From your perspective, what are the main challenges that your customers are facing right now in the financial sector?

EM: There are a number of challenges that we see our customers facing within the financial sector. Something like one in five European banks, unfortunately, has been a victim of financial crime, online fraud, which unfortunately is becoming the norm. So, how you fight that, how you fight against that is really the big challenge. You know, technology is certainly becoming more advanced and that number of one in five is now luckily going the other way. And, you know, one of all challenges and one of our aspirations is, is to become one of the vendors to help our customers fight the, you know, the criminals around that within the sector. Another challenge that we find is that customers are adopting this technology is how that journey from their customers is. There’s a statistic I want to quote here, which is something like 60% of onboarding journeys for customers fail. So from a customer that joins your service from the minute they download an app or you go through the website to actually being identified, 60% of them don’t actually complete or it doesn’t complete or there are errors. Why? There are a number of reasons for that. One is the actual experience as a user myself of this technology, it’s a very frustrating journey. I bank with a big bank I won’t mention who they are. They recently adopted biometrics to verify and authenticate not just myself but also my transactions. And I can’t tell you the amount of time that I go onto the app and the application is asking me to verify myself using face where the system looks at me and says “Blink” and I’m blinking, and it says “Blink” and I blink, and it says “Blink”, and it doesn’t work. It’s such a frustration! It’s difficult to articulate. I put myself in the shoes of many people I know that also experience the same. So back to the question. The challenge for our customers is how do I make my customers’ journey good? If your customers have a bad experience, such is the nature of digital banking, there are so many options and choices out there. If you don’t have that good experience with a bank or with a fintech company offering digital services, I could easily go to someone else because it’s so widely available. So that’s another challenge.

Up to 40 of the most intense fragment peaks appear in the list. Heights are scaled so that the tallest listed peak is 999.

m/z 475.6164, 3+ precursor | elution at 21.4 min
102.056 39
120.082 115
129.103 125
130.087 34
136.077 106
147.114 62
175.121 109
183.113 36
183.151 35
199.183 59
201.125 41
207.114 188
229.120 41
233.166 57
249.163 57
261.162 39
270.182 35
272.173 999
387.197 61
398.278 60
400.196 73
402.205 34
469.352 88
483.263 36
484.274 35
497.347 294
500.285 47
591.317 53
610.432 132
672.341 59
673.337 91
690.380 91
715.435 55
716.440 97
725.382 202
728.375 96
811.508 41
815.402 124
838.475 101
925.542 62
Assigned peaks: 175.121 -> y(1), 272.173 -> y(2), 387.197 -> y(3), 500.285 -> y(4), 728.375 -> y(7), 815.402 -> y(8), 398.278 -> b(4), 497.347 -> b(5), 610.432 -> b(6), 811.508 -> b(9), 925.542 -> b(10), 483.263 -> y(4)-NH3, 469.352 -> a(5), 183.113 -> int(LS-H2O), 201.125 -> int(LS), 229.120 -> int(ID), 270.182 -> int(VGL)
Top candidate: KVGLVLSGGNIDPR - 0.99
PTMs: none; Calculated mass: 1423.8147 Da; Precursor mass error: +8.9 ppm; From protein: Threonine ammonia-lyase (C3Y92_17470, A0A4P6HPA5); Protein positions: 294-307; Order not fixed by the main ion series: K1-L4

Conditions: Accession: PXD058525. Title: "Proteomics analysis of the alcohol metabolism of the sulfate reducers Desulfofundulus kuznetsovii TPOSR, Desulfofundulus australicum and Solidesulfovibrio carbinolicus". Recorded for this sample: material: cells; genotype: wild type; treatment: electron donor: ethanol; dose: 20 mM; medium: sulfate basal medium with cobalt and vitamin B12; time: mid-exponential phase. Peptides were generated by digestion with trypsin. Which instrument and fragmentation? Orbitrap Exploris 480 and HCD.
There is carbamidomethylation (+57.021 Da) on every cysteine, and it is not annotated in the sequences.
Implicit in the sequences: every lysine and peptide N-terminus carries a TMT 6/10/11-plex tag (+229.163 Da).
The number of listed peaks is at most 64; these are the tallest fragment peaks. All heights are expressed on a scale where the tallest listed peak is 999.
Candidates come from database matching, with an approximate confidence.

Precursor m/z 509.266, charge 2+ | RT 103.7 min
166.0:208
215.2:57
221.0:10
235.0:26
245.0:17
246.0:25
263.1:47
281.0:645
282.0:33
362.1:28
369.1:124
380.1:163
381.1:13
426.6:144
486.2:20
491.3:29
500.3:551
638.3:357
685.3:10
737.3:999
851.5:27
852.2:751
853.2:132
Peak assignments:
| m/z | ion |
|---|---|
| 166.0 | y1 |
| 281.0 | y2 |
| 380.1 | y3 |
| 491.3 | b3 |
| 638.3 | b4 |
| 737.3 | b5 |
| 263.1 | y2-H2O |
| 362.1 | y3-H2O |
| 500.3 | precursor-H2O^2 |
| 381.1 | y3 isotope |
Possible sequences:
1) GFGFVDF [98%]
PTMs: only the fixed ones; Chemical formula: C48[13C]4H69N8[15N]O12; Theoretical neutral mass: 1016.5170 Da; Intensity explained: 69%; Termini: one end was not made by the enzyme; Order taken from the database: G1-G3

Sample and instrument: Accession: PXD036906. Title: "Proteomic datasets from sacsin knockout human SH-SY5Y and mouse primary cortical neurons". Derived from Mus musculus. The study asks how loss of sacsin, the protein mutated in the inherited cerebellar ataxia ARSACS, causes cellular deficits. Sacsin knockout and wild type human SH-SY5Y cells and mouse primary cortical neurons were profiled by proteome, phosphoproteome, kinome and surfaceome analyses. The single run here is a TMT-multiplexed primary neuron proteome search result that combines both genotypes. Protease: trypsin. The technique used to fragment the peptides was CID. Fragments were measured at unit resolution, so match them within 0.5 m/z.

And do you have to blink in the Facephi face recognition?

EM: We don’t. We use what’s called passive liveness. I keep referring to the customer journey, it’s all frictionless, so it’s all point and click correctly to look at the application. I do need to look at the application, but I don’t need to interact with it. I don’t need to blink, wink at that, need to talk, or do anything that I would call unnatural, which makes it difficult to use. One other thing as well, which I think is really important, is that the technology sector has become so advanced, which is fantastic. But the flipside to the technology becoming advanced is the number of choices that customers have and the complexity of all these terminologies makes it very difficult for customers to see the light in all the mist of options. Do I go face? Do I go digital signature? Do I go behavioral? Do I go fingerprint? There are so many conflicting stories and using that how you see through that mist is very, very difficult. And one of the things that Facephi brings to the customers is clarity and choice. Clarity means we explain how this technology works. Choice means we don’t just say or suggest using face or fingerprint. We give you the choice. You pick what’s best for you, and we can advise, and we can suggest which technology best fits and which best used for certain journeys.

Let’s talk about ethics in biometrics a bit. I do agree with you that really biometrics gives the best user experience if we talk about digital customer onboarding, it’s smooth and friendly and on the other side, this is a secure solution given that balance between great user experience and security. But on the other hand, we do see a narration on the Internet that some companies can sell biological data, and the data can be harmfully used or misused, let’s say, by private businesses. How do you confront it?